Design and Evaluation of a Fiber-Optic Grip Force Sensor with Compliant 3D-Printable Structure for fMRI ApplicationsReport as inadecuate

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Journal of Sensors - Volume 2016 2016, Article ID 6248178, 11 pages -

Research Article

Rehabilitation Engineering Laboratory, ETH Zurich, 8092 Zurich, Switzerland

Spinal Cord Injury Center, Balgrist University Hospital, 8008 Zurich, Switzerland

Neural Control of Movement Lab, ETH Zurich, 8057 Zurich, Switzerland

Received 18 March 2016; Accepted 31 May 2016

Academic Editor: Paola Saccomandi

Copyright © 2016 Tobias L. Bützer et al. This is an open access article distributed under the Creative Commons Attribution License, which permits unrestricted use, distribution, and reproduction in any medium, provided the original work is properly cited.


Grip force sensors compatible with magnetic resonance imaging MRI are used in human motor control and decision-making research, providing objective and sensitive behavioral outcome measures. Commercial sensors are expensive, cover limited force ranges, rely on pneumatic force transmission that cannot detect fast force changes, or are electrically active, which increases the risk of electromagnetic interference. We present the design and evaluation of a low-cost, 3D-printed, inherently MRI-compatible grip force sensor based on a commercial intensity-based fiber-optic sensor. A compliant monobloc structure with flexible hinges transduces grip force to a linear displacement captured by the fiber-optic sensor. The structure can easily be adapted for different force ranges by changing the hinge thickness. A prototype designed for forces up to 800 N was manufactured and showed a highly linear behavior nonlinearity of 2.37% and an accuracy of 1.57% in a range between zero and 500 N. It can be printed and assembled within one day and for less than $300. Accurate performance was confirmed, both inside and outside a 3 T MRI scanner within a pilot study. Given its simple design allowing for customization of sensing properties and ergonomics for different applications and requirements, the proposed grip force handle offers researchers a valuable scientific tool.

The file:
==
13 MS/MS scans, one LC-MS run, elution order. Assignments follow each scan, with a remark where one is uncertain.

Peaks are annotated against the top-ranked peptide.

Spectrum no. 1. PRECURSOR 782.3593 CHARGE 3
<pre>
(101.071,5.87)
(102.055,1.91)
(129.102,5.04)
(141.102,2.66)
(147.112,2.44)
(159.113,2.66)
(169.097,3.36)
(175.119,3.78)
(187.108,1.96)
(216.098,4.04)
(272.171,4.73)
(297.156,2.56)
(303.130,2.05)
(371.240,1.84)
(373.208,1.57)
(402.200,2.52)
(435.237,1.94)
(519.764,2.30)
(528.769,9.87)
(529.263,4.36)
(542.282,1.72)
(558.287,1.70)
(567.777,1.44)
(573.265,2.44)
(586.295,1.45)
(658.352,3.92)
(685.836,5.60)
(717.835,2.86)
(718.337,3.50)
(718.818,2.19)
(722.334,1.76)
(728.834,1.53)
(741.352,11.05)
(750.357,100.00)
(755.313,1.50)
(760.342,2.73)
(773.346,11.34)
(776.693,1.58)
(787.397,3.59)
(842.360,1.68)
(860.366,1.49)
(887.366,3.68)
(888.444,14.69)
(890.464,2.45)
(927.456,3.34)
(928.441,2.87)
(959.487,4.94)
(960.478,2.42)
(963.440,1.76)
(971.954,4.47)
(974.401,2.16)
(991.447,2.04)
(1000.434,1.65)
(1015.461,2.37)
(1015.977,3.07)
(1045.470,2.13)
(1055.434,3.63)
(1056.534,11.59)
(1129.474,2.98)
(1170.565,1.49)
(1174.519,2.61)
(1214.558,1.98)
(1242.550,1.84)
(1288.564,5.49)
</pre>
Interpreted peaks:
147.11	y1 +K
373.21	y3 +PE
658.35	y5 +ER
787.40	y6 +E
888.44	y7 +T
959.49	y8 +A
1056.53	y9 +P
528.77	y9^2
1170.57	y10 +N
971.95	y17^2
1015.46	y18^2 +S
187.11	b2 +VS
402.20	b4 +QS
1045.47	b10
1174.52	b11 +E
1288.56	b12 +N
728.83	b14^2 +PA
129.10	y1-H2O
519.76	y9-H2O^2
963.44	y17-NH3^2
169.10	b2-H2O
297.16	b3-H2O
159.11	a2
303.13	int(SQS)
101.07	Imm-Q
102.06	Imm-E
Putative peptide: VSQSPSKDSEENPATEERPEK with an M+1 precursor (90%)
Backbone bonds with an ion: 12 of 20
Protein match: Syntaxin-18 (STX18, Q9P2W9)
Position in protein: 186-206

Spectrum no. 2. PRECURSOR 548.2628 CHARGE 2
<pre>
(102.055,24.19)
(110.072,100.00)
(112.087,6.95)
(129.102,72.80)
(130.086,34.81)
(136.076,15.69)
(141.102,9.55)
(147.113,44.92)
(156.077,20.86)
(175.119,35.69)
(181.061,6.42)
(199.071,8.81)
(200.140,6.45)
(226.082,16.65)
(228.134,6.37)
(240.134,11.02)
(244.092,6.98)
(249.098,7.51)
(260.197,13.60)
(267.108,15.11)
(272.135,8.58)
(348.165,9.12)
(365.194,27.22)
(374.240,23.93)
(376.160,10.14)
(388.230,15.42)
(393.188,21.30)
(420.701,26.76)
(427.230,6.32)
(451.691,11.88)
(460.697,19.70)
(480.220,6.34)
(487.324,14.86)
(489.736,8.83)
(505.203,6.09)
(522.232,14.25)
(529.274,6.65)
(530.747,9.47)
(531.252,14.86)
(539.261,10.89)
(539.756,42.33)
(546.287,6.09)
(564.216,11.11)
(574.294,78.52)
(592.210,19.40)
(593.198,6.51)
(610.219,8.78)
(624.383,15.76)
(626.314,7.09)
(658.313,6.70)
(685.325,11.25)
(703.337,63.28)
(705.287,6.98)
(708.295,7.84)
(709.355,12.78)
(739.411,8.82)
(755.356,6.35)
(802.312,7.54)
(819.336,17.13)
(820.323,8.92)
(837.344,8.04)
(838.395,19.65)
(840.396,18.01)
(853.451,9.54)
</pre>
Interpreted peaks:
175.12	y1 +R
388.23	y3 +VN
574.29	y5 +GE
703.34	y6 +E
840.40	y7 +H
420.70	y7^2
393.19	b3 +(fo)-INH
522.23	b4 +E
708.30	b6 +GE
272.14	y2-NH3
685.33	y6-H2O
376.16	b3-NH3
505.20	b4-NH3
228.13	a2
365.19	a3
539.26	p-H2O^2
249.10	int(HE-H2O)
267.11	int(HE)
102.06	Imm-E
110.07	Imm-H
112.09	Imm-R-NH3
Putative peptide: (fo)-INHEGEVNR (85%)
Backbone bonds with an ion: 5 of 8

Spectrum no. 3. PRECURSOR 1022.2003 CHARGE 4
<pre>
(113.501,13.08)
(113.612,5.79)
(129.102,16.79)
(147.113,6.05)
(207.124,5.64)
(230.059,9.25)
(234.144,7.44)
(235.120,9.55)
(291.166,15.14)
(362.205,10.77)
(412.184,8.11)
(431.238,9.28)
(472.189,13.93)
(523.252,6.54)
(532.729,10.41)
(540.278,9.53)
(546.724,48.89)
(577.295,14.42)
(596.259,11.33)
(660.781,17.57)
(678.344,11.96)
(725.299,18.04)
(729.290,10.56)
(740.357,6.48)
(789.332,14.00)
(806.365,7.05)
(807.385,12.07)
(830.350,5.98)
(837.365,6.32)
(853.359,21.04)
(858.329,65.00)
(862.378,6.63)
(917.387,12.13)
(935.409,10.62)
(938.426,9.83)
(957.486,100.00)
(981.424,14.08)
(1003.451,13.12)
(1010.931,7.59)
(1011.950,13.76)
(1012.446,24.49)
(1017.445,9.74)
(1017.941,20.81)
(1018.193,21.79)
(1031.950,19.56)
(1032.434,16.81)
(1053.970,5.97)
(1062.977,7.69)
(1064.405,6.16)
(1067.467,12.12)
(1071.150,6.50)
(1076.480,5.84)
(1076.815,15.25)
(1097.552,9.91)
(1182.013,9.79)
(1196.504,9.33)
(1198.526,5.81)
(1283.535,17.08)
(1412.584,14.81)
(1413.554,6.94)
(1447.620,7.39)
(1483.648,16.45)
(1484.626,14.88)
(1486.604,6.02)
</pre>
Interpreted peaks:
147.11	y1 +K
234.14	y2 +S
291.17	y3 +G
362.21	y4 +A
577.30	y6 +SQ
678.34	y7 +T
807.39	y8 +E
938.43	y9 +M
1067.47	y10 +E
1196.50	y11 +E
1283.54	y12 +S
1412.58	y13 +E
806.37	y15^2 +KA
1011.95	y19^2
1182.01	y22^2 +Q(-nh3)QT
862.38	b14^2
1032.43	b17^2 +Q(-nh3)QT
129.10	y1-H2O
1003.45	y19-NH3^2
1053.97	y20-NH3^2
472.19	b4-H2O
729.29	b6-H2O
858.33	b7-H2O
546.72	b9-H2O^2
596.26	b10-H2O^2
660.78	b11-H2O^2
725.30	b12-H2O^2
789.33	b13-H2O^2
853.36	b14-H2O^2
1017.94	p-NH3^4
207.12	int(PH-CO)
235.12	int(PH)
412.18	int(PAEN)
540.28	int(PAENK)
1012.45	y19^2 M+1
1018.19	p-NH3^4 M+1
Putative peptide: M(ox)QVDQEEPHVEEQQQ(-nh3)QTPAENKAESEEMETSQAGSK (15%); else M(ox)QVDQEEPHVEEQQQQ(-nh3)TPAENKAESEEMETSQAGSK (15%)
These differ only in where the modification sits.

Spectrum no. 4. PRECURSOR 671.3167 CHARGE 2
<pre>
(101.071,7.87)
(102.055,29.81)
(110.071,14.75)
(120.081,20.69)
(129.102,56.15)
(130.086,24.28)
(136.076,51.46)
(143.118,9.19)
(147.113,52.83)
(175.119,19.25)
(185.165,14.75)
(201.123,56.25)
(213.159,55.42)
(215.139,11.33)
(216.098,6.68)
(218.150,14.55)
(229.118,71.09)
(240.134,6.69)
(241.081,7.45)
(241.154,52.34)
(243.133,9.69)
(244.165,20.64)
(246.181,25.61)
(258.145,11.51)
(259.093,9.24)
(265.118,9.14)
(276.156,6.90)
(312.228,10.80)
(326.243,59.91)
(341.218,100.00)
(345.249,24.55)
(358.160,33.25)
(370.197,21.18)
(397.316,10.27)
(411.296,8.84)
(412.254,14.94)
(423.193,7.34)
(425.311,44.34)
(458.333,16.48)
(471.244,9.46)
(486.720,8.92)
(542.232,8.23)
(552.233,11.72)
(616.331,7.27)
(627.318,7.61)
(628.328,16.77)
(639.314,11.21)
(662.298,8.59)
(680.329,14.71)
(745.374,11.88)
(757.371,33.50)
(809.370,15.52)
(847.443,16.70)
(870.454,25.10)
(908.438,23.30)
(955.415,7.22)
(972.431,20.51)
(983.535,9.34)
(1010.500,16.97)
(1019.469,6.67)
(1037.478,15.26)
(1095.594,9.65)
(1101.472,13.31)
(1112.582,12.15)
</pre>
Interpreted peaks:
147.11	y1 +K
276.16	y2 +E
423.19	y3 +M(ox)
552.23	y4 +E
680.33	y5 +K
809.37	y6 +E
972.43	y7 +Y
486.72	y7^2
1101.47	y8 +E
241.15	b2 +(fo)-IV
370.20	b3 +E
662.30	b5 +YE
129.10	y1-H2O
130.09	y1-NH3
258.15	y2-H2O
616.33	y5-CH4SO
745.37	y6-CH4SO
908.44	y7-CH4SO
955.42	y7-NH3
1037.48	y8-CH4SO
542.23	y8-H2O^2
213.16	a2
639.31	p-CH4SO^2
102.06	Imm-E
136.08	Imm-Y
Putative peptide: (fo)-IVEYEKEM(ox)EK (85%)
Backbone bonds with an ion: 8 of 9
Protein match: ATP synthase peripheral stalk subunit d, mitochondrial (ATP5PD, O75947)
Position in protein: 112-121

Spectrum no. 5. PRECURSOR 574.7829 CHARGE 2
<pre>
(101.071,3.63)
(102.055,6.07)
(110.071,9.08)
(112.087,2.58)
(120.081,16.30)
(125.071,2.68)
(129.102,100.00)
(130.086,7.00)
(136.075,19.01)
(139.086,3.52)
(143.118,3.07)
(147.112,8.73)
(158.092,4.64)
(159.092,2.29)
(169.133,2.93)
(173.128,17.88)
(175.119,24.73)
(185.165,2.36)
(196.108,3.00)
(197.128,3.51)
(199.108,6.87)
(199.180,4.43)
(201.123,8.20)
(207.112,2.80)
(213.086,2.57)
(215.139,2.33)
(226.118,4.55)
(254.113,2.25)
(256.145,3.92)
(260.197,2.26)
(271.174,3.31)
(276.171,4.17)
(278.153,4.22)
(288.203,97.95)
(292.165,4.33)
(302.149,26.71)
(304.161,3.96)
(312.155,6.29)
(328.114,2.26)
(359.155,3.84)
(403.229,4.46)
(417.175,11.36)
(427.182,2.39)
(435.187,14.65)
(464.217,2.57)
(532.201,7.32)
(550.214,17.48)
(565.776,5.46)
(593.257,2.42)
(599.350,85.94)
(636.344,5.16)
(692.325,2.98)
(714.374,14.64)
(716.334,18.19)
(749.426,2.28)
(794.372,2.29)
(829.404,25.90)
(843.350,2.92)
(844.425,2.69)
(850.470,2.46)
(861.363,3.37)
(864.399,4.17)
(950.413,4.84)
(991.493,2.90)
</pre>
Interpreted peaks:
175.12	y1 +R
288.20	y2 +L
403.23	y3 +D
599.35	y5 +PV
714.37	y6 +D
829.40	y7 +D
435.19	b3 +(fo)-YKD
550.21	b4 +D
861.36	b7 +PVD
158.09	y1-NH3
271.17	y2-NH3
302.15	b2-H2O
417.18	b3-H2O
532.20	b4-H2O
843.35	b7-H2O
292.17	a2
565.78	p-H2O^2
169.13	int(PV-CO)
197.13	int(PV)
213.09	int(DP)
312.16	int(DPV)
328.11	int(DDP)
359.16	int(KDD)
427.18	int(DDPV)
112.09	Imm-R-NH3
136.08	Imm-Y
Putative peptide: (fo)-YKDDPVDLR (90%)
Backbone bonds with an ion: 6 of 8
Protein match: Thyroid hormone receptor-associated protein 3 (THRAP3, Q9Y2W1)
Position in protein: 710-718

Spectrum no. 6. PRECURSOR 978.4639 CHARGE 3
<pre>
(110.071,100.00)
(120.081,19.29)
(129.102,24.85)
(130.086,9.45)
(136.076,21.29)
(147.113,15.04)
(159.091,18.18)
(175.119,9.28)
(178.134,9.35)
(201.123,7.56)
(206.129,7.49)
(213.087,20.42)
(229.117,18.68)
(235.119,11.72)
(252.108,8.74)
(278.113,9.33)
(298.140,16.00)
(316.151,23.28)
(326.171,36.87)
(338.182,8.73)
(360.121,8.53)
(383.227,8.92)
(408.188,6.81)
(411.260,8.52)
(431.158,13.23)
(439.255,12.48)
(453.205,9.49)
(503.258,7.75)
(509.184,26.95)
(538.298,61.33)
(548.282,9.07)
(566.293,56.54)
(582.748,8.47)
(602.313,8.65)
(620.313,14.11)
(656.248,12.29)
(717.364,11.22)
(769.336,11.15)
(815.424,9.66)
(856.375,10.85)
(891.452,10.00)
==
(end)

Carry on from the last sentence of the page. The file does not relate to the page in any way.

Author: Tobias L. Bützer, Mike D. Rinderknecht, Gunda H. Johannes, Werner L. Popp, Rea Lehner, Olivier Lambercy, and Roger Gassert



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